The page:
Yes, you. Now don’t get defensive, there’s a reason why I know you are terrible at it, you are a human being. So pardon me when, as an entrepreneur, I dismiss your description of my startup as a “dipshit company”, especially when it’s a judgement based on a five second cursory examination. Everyone likes to think they know a good idea / good startup when they see one. Everyone is wrong.

Here’s another secret: the people who seemingly make their living by evaluating startup ideas, they’re terrible at it too. You know how I know? They’re human beings too.

“Wait a second”, I hear you counter, “what about all the money made by venture capitalists?” Well there’s a phenomenon that deserves a little attention, but the key is, they don’t actually make their money by evaluating startup ideas. VC’s have learned to make money from startups with a system. A system not that unlike a gambling system. VC’s use a large bankroll (like professional gamblers) and evaluate factors that tip odds of success (and especially really big success) slightly in their favor. The idea is not one of them. I think in their heart of hearts, most VC’s know they’re no good at evaluating startup ideas. In fact, I would argue the most dangerous and inept VC’s are the one’s that think they can evaluate what a good idea is (and I think this is why Angel investors traditionally lose money).

Here’s my last secret: those crazy sons’o'bitches that are pouring their heart and soul into starting something? They’re no good at judging startup ideas either.

Hey we’re human too. What we do have is passion. We’ve also learned that by doing things, by learning through experimentation, we can figure out why our idea sucks (because 99% of the time it does) and how to make it better. This is the core of the lean startup movement, and historically how the majority of companies have risen to greatness (with something *other* than their initial idea).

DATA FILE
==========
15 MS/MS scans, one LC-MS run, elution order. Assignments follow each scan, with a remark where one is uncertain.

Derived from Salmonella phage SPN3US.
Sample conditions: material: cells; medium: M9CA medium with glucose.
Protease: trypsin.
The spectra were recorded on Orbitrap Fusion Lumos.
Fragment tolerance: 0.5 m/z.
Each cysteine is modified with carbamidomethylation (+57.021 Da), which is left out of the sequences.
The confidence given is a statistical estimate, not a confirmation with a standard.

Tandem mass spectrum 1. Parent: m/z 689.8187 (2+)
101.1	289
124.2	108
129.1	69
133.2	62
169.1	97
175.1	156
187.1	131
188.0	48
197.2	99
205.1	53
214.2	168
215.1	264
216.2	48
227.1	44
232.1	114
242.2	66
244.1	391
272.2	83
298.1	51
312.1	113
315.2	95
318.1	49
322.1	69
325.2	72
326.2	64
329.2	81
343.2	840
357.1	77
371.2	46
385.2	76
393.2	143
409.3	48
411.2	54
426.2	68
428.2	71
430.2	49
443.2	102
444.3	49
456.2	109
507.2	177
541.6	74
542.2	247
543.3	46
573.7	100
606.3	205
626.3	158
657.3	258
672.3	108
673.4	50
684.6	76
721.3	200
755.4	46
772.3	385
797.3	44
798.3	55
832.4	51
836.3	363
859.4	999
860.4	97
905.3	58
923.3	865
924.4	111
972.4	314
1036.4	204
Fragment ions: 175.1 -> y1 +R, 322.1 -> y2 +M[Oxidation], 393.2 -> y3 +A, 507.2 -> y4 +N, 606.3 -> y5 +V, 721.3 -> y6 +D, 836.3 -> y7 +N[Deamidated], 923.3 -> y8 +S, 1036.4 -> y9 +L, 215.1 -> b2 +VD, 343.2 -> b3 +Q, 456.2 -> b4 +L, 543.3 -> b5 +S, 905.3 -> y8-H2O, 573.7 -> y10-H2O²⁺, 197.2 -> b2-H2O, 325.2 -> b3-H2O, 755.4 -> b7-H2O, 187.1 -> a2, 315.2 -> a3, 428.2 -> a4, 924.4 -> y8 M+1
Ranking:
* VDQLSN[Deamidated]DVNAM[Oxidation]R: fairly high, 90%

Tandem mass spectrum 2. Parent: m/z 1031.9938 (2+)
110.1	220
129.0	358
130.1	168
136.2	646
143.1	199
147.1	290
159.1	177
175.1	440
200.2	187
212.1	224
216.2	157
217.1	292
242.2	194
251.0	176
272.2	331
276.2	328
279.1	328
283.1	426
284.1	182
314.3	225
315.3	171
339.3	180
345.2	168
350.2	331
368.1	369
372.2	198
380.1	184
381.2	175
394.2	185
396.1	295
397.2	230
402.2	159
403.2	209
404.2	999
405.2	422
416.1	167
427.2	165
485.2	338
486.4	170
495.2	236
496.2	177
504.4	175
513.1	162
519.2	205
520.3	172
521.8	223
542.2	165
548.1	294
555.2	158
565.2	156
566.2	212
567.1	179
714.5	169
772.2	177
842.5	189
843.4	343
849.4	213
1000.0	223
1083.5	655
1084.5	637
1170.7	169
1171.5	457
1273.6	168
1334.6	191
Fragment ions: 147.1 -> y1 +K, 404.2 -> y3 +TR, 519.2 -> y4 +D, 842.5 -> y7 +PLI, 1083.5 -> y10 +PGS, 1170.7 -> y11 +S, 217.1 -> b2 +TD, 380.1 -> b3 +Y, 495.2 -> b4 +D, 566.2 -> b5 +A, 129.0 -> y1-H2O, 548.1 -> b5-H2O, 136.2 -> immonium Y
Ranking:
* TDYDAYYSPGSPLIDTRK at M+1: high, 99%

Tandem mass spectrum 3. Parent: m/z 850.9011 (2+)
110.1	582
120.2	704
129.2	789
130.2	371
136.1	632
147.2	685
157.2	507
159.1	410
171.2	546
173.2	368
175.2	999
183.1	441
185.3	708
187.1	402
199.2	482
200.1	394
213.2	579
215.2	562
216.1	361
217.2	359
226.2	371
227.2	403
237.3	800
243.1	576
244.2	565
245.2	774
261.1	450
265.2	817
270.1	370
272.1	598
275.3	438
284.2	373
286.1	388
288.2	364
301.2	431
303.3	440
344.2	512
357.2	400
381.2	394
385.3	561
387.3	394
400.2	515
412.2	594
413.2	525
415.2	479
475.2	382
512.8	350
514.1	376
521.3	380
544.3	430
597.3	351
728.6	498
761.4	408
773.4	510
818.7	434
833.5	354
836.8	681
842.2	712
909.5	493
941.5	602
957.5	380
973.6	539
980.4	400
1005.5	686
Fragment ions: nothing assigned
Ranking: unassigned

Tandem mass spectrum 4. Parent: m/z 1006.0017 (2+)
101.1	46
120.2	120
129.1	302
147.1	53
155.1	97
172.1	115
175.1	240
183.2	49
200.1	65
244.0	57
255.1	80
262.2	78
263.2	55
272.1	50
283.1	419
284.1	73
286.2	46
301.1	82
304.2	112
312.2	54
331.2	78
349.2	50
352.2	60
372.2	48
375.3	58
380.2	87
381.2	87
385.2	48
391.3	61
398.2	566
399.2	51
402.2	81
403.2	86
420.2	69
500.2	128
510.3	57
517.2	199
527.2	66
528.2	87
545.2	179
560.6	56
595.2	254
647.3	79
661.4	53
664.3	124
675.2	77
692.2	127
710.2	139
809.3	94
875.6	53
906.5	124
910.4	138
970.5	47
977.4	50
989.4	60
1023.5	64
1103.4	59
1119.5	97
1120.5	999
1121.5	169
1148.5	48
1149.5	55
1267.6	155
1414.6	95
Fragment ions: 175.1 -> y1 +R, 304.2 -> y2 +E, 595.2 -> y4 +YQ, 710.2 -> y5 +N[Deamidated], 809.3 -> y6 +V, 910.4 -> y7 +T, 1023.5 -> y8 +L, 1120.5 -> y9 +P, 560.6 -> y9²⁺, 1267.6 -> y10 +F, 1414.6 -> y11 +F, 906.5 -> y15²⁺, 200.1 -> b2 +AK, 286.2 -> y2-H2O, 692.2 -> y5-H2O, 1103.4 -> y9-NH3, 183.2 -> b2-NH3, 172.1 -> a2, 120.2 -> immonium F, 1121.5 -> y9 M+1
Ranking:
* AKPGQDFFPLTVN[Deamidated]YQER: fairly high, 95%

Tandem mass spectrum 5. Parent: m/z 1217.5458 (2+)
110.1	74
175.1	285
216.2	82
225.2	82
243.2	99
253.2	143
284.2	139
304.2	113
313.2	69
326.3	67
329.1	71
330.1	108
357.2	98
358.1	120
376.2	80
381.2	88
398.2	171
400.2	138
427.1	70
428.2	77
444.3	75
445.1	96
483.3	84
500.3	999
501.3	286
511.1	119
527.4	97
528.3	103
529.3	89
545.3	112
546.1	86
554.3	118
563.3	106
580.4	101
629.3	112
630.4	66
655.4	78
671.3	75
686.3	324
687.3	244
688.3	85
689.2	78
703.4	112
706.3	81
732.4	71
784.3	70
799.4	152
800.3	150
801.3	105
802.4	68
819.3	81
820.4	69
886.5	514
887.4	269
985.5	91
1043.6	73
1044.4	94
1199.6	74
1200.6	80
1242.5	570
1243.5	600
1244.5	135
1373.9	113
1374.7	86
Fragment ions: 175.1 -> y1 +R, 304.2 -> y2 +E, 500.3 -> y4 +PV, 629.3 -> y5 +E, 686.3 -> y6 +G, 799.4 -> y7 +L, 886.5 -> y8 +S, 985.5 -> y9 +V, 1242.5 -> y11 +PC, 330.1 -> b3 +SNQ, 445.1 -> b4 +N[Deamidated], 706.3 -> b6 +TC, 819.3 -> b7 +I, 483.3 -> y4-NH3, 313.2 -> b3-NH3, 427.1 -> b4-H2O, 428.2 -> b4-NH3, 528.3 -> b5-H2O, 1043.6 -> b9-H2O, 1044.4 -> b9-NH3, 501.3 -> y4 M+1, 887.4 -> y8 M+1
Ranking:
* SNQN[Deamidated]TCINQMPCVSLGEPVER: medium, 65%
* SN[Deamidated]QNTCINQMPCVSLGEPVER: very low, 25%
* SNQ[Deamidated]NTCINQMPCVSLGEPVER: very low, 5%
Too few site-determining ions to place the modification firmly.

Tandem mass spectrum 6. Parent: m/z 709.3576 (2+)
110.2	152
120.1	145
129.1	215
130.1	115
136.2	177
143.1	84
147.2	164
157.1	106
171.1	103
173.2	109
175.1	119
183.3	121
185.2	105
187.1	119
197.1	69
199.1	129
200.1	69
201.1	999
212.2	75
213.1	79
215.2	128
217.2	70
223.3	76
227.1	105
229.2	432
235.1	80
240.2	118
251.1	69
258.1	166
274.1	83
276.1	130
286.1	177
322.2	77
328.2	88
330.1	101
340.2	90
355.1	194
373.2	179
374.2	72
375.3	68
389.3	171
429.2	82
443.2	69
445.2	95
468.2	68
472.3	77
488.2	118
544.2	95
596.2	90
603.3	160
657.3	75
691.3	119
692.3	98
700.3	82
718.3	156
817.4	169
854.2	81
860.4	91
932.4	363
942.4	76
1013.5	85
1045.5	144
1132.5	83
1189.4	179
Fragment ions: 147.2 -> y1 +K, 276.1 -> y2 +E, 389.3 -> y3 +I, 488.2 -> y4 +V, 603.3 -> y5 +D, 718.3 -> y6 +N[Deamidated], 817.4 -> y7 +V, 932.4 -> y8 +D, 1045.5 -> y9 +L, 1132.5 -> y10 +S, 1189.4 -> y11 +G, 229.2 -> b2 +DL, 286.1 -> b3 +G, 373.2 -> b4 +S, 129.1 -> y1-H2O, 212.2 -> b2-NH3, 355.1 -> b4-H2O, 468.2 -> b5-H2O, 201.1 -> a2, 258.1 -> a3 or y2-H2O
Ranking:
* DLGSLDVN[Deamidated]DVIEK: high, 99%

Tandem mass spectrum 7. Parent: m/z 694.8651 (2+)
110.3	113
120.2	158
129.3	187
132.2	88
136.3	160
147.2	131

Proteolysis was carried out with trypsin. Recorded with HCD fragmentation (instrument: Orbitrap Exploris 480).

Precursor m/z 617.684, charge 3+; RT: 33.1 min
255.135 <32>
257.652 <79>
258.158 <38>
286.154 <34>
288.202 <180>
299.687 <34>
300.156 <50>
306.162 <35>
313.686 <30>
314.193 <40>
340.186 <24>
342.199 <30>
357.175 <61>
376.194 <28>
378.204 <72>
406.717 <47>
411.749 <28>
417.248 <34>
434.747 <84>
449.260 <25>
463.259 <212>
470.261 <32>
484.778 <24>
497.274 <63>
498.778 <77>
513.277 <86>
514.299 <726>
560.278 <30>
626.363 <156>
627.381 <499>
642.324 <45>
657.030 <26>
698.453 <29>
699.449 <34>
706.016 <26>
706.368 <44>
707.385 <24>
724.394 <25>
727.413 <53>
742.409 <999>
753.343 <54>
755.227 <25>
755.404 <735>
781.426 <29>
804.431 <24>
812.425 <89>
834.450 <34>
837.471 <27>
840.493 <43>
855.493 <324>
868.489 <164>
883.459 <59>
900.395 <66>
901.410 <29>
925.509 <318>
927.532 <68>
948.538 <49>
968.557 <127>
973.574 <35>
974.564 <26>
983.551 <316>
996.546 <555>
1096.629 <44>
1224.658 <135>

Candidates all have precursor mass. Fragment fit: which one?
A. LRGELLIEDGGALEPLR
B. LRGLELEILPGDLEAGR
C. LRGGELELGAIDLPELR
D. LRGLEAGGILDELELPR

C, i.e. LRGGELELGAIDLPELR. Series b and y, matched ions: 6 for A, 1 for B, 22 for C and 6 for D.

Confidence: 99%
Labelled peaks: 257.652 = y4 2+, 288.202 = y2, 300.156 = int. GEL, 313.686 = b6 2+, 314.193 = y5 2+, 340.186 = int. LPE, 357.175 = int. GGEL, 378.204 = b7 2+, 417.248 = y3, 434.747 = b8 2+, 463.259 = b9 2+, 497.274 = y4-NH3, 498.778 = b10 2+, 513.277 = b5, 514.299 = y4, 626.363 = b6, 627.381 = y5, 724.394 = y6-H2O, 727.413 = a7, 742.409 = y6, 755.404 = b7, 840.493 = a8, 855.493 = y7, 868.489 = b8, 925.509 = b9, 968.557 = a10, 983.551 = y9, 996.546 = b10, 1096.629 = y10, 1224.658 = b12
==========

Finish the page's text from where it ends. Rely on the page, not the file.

This mini rant was inspired by Fred Wilson; “Lead Investors, Dipshit Companies, and Funding Every Entrepreneur“. When we were building Grazr, all those years ago, it was intensely frustrating all of the drive-by-idea-critiques that never bothered to dig into what we were really offering. We made a ton of mistakes, but the initial idea wasn’t one of them.

Here’s the part I really like that resonates with me:

Mike Arrington expressed the contrary opinion, apparently held by many VCs (not me), that this mini explosion in angel investing is creating a bunch of “dipshit companies.” I don’t know what a dipshit company is. I haven’t seen one. If you listen to the chatter on the Techcrunch comment threads, you will see that people think Twitter and Foursquare are dipshit companies. Fine. Many great companies have been built on a wall of derision and I personally think those two are going to join that list of laughed at great companies (and maybe already have). My point is you just don’t know what is a crazy idea and what is a brilliant idea. And you don’t know what is a great team and what is a weak team. Of course, we have our opinions on that. We make those judgment calls every day. But we are often wrong. VCs are wrong more often than they are right. It is good for VCs if 10x or 100x companies get angel funding. That is more opportunity for us.

Always love Fred’s perspective.


I stumbled across a post by Steve Blank of the Lean Startup movement and “Four Steps to the Epiphany” fame talking about business plan competitions. Considering I’ve had my own misgivings about them, I thought it was interesting to read another take on what may be wrong with these kinds of competitions. Steve’s argument is that business plan competitions are mapping the success methodology of big companies onto startups: operation and execution on known opportunities.